The Origins of Modern Polish Democracy (Polish and Polish American Studies) (Paperback)

By M. B. B. Biskupski (Editor), James S. Pula (Editor), Piotr J. Wrobel (Editor), M. B. B. Biskupski (Editor), James S. Pula (Editor), Piotr J. Wróbel (Editor)

Ohio University Press, 9780821418925, 368pp.

Publication Date: April 15, 2010

Other Editions of This Title:
Hardcover (4/15/2010)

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The Origins of Modern Polish Democracy is a series of closely integrated essays that traces the idea of democracy in Polish thought and practice. It begins with the transformative events of the mid-nineteenth century, which witnessed revolutionary developments in the socioeconomic and demographic structure of Poland, and continues through changes that marked the postcommunist era of free Poland.

The idea of democracy survived in Poland through long periods of foreign occupation, the trials of two world wars, and years of Communist subjugation. Whether in Poland itself or among exiles, Polish speculation about the creation of a liberal-democratic Poland has been central to modern Polish political thought. This volume is unique in that is traces the evolution of the idea of democracy, both during the periods when Poland was an independent country—1918-1939—and during the periods of foreign occupation before 1918 through World War II and the Communist era. For those periods when Poland was not free, the volume discusses how the idea of democracy evolved among exile and underground Polish circles.

This important work is the only single-volume English-language history of modern Polish democratic thought and parliamentary systems and represents the latest scholarly research by leading specialists from Europe and North America.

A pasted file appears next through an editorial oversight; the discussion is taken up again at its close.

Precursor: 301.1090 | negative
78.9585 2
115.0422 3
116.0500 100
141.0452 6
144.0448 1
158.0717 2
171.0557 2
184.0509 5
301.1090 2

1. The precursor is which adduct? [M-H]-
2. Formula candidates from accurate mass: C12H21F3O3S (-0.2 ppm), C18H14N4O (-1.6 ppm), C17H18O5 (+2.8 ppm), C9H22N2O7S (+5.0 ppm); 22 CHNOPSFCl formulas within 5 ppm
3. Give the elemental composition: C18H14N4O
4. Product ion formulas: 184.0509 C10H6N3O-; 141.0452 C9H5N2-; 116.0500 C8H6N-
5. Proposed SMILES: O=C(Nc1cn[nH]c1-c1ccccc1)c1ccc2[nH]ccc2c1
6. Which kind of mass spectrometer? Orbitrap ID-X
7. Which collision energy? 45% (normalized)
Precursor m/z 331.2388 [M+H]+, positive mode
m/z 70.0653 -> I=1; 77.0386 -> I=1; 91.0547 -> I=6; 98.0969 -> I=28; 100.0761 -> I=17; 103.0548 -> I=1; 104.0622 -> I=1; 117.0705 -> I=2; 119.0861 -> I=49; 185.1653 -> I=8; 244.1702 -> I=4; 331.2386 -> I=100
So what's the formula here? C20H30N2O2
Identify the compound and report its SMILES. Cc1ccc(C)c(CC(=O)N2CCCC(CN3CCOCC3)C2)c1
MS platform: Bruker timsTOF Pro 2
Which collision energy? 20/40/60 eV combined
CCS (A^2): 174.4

About the Author

M. B. B. Biskupski holds the Stanislaus A. Blejwas Endowed Chair in Polish and Polish American Studies at Central Connecticut State University. His book Polish-Jewish Relations in North American (coedited with Antony Polonsky) won the 2009 Oskar Halecki Prize of the Polish American Historical Association. His latest book is Hollywood's War with Poland.

James S. Pula is a professor of history at Purdue University North Central. He was twice awarded the Polish American Historical Association's prestigious Oskar Halecki Prize for outstanding books on Polonia as well as the Mieczyslaw Haiman Award for contributions to the study of Polonia. His books include For Liberty and Justice: A Biography of Brigadier General Wlodzimierz B. Krzyzanowski, 1824-1887, Thaddeus Kosciuszko: The Purest Son of Liberty, and Polish Americans: An Ethnic Community.

Piotr J. Wróbel holds the Konstanty Reynert Chair of Polish Studies at the University of Toronto. He has authored or coauthored about fifty scholarly articles and nine books, including The Historical Dictionary of Poland, 1945-1996 and Nation and History: Polish Historians from the Enlightenment and the Second World War, coedited with Peter Brock and John D. Stanley.

Praise For The Origins of Modern Polish Democracy (Polish and Polish American Studies)

“This important book, to which many of the leading scholars of the subject have contributed, provides a clear and accessible account of the evolution of Polish democratic thought and of the aspirations of the Polish people for a democratic political system from the 1863 January Uprising to the present day. It fills a long-felt need in the scholarship on this topic.”—Antony Polonsky, Albert Abramson Professor of Holocaust Studies, United States Holocaust Memorial Museum and Brandeis University

“(The Origins of Modern Polish Democracy) offers a valuable and informative overview of the history of Polish democratic ideas and can serve as supplementary reading for introductory undergraduate classes on Poland and eastern Europe.”—Slavic Review

“The presentation of Polish democratic traditions and aspirations in this valuable study helps us understand not only the past but also the present. Following an insightful introduction, nine outstanding Polish, Canadian, and American historians concentrate on developments in the nineteenth and twentieth centuries. Their views, occasionally controversial, make for rewarding and stimulating reading. A most welcome addition to the field.”—Piotr S. Wandycz, Bradford Durfee Professor of History Emeritus, Yale University